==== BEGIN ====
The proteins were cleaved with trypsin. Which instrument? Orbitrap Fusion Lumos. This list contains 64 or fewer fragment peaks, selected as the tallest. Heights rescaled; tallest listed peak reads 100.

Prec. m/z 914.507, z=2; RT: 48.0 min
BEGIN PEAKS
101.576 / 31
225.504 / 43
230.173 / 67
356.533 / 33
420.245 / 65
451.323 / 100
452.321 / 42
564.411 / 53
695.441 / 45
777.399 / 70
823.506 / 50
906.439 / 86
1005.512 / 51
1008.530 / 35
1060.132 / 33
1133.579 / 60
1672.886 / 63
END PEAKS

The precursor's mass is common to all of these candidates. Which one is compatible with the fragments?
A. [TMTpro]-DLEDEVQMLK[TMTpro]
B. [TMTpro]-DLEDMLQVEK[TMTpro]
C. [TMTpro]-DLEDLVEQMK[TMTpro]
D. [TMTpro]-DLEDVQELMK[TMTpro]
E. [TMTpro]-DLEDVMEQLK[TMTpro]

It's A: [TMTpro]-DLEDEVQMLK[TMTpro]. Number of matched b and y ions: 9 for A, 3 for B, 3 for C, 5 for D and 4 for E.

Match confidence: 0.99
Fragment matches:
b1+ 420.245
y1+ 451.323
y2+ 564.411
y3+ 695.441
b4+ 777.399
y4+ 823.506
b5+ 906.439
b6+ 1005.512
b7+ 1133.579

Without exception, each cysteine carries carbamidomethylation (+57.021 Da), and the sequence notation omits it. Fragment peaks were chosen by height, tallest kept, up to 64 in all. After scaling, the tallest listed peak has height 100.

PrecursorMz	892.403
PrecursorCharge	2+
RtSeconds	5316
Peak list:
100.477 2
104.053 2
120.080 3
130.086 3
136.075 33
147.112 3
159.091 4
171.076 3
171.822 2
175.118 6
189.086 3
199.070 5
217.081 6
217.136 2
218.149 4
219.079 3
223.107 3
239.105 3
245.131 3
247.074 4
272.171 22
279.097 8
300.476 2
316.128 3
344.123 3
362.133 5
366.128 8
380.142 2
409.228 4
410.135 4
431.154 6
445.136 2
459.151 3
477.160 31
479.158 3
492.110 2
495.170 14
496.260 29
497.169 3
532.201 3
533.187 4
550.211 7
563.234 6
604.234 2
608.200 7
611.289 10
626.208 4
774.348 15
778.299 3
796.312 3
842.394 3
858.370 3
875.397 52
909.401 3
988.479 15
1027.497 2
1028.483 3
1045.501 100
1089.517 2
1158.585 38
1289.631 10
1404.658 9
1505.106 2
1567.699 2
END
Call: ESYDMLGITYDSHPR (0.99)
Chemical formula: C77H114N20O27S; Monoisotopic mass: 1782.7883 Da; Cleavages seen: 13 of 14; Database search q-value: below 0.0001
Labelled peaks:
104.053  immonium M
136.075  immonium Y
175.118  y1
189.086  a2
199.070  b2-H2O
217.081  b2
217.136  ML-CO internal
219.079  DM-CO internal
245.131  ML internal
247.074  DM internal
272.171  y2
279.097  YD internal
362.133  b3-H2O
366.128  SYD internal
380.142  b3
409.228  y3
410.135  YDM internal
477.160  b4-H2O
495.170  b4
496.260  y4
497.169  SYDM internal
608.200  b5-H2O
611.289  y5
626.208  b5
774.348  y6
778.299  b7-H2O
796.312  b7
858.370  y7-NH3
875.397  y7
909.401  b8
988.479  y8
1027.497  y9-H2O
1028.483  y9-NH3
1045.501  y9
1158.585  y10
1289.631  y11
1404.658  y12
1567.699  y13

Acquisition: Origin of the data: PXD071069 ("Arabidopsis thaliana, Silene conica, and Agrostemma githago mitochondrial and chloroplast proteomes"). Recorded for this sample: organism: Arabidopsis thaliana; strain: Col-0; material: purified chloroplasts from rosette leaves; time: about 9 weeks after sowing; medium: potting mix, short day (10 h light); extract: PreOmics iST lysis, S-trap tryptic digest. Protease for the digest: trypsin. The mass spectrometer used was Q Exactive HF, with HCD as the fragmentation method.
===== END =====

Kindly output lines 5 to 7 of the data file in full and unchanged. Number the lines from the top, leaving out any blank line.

225.504 / 43
230.173 / 67
356.533 / 33